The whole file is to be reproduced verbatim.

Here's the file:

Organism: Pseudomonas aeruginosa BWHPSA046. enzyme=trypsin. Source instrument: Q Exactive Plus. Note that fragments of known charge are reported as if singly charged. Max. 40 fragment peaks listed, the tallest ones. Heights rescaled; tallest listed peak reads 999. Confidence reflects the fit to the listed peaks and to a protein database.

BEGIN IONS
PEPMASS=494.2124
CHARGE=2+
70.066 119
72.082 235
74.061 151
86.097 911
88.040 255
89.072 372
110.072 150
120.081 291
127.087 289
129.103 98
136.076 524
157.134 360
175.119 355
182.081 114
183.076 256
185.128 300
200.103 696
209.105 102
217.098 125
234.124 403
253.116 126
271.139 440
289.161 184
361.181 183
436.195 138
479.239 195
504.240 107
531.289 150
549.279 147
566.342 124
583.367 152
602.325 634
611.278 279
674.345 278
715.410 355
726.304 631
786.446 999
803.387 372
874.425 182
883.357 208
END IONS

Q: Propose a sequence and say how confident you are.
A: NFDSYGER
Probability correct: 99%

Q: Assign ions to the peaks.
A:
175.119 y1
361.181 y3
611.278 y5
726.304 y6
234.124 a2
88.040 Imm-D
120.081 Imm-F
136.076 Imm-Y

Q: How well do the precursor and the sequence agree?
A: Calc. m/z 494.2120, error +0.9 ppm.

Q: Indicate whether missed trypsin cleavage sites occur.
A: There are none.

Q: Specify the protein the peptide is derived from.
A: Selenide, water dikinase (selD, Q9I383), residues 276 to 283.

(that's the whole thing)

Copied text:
Organism: Pseudomonas aeruginosa BWHPSA046. enzyme=trypsin. Source instrument: Q Exactive Plus. Note that fragments of known charge are reported as if singly charged. Max. 40 fragment peaks listed, the tallest ones. Heights rescaled; tallest listed peak reads 999. Confidence reflects the fit to the listed peaks and to a protein database.

BEGIN IONS
PEPMASS=494.2124
CHARGE=2+
70.066 119
72.082 235
74.061 151
86.097 911
88.040 255
89.072 372
110.072 150
120.081 291
127.087 289
129.103 98
136.076 524
157.134 360
175.119 355
182.081 114
183.076 256
185.128 300
200.103 696
209.105 102
217.098 125
234.124 403
253.116 126
271.139 440
289.161 184
361.181 183
436.195 138
479.239 195
504.240 107
531.289 150
549.279 147
566.342 124
583.367 152
602.325 634
611.278 279
674.345 278
715.410 355
726.304 631
786.446 999
803.387 372
874.425 182
883.357 208
END IONS

Q: Propose a sequence and say how confident you are.
A: NFDSYGER
Probability correct: 99%

Q: Assign ions to the peaks.
A:
175.119 y1
361.181 y3
611.278 y5
726.304 y6
234.124 a2
88.040 Imm-D
120.081 Imm-F
136.076 Imm-Y

Q: How well do the precursor and the sequence agree?
A: Calc. m/z 494.2120, error +0.9 ppm.

Q: Indicate whether missed trypsin cleavage sites occur.
A: There are none.

Q: Specify the protein the peptide is derived from.
A: Selenide, water dikinase (selD, Q9I383), residues 276 to 283.